HONG KONG (Reuters) - China Vanke Co (2202.HK) 000002.SZ Chairman Wang Shi, one of the best known people in Chinese business, will step down from the board after a years-long power struggle saw the nation’s No.2 property developer fall under state control.
The 66-year-old former government official and People’s Liberation Army veteran said it was time to hand over the reins of the company he founded in 1988 and built into a real estate powerhouse that rode on the back of China’s economic boom.
The move was widely expected after China Vanke was taken over by the Shenzhen government in March, ending a struggle for boardroom control and raising questions about to what extent the property giant would remain a market-driven company.
“I have decided not to be re-elected as Vanke’s director since the beginning of the discussion of a new board,” Wang wrote in his blog.
“Today, I’m handing the leadership to (President) Yu Liang. I believe it’s the best timing. They are younger but mature enough.”
A shareholder meeting to elect new board members will be held on June 30, and the company said it had nominated three senior executives of major shareholder Shenzhen Metro, including its chairman, general manager and chief financial officer, as non-executive directors.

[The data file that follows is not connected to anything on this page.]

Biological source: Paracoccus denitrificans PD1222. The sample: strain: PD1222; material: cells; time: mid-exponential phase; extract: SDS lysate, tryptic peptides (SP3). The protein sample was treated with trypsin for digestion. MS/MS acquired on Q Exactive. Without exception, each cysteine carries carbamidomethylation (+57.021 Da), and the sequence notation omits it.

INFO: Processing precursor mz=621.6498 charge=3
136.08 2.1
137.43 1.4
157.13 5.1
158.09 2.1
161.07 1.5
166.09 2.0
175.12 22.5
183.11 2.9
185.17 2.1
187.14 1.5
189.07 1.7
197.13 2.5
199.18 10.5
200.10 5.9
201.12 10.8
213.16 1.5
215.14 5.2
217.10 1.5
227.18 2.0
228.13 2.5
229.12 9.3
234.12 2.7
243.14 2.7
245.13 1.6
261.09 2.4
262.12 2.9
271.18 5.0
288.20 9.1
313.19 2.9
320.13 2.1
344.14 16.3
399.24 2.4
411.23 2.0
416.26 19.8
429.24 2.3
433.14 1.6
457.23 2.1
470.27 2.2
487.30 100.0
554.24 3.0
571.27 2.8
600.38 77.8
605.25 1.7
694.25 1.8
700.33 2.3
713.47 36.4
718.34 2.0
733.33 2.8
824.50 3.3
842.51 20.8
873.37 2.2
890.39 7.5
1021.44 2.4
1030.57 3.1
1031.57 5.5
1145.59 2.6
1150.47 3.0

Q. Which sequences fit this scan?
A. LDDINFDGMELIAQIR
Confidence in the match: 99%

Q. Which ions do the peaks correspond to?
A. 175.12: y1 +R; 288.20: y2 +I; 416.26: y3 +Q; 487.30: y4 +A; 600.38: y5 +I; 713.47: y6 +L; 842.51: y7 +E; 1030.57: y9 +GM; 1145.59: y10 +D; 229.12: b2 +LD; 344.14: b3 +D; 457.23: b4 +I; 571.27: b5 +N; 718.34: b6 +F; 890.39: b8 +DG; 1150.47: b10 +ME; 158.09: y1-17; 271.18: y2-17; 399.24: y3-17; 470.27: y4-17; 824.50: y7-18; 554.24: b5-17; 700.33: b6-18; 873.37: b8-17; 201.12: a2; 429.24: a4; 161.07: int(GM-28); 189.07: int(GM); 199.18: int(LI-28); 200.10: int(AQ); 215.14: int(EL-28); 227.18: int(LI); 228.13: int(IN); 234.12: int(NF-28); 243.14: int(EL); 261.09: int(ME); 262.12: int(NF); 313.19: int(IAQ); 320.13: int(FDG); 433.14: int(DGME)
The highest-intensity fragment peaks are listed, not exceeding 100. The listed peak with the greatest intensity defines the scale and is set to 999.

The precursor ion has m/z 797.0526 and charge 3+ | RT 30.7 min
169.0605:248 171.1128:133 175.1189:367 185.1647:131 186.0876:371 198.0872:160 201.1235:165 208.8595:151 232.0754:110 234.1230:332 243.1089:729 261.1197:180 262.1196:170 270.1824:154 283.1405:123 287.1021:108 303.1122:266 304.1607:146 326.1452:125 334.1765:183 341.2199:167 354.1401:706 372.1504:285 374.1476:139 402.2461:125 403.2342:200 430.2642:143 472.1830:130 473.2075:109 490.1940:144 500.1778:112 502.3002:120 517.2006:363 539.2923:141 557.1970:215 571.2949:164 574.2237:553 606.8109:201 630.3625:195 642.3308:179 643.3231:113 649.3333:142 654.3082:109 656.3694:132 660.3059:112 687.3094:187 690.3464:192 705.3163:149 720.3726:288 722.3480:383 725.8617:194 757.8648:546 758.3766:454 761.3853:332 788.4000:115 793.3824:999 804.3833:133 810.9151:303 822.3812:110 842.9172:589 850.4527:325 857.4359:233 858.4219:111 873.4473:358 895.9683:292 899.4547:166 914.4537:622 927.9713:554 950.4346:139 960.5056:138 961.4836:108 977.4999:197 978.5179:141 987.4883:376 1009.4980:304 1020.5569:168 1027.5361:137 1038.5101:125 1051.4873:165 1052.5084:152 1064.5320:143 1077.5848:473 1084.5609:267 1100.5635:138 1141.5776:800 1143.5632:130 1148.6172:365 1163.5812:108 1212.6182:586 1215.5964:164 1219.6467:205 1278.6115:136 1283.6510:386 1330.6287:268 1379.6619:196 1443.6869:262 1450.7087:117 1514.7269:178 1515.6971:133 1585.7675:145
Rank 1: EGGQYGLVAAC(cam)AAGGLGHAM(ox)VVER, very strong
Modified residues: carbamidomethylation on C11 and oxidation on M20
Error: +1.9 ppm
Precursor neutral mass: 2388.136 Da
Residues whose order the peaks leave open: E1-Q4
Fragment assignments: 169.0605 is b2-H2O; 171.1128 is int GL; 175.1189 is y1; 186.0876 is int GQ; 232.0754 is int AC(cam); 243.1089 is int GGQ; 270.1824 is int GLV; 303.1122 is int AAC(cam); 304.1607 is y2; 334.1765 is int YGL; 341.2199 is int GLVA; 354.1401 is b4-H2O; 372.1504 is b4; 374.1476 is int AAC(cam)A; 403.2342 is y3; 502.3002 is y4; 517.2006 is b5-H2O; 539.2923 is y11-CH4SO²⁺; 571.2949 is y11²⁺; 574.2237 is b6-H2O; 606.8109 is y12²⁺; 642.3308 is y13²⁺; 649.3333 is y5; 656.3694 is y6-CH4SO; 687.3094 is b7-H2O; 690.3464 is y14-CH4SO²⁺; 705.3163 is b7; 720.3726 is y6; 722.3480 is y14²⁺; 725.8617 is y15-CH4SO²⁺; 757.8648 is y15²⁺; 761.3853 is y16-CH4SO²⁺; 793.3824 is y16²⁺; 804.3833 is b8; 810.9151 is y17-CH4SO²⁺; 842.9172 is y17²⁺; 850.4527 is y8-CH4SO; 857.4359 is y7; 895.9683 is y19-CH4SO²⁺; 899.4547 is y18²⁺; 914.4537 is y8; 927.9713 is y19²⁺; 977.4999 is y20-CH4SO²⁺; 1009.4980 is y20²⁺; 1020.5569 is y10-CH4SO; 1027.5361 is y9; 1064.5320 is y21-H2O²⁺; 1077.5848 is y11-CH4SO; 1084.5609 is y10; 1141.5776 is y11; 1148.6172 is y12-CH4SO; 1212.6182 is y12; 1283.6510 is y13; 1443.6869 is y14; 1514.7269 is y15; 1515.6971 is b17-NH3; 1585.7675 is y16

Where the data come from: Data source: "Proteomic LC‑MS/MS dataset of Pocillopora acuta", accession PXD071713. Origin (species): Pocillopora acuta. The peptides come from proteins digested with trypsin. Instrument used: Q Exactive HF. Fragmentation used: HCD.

The state-owned subway operator’s control over Vanke was affirmed earlier this month after it raised its stake to 29.38 percent, surpassing financial conglomerate Baoneng Group, which had sought to oust Vanke’s management.
Wang is an unusually colourful figure in China’s staid boardrooms - an entrepreneur who also rows, climbs mountains and hit gossip headlines when he began dating a much younger actress. He has scaled Everest twice and is the first Chinese man to climb the highest mountains in all seven continents.
He set up Vanke - now valued at $34 billion - from an office equipment company and donated his shares to a charity early in its transformation into a private company.
“Someone who got rich overnight could be in danger, probably even be killed … and I didn’t know what to do with so much money,” he was quoted as telling a seminar.
The leadership crisis began in late 2015 after Baoneng launched its takeover bid and some disgruntled investors stepped up criticism that Wang was spending too much time studying at Harvard and Cambridge and not enough at the company.
The ensuing power tussle saw Wang cede much authority to the Shenzhen government as Vanke lost its title as the country’s biggest homebuilder to rival China Evergrande Group (3333.HK).
Wang’s departure could be a positive for the company, removing the last element of the boardroom battle and appeasing some investors, analysts said.
“The Wang Shi era has officially come to an end, but he stopped managing the company years ago so his departure will have no impact to the company’s operation,” CRIC Hong Kong head of research David Hong said.
Shenzhen Metro said in a statement it “respects Mr. Wang Shi’s decision” and would continue to support Vanke’s mixed ownership.
Vanke shares in Hong Kong and Shenzhen edged up 1.2 percent and 0.7 percent respectively in morning trading. The Hang Seng Index .HSI was down 0.6 percent.
Reporting by Clare Jim; Editing by Stephen Coates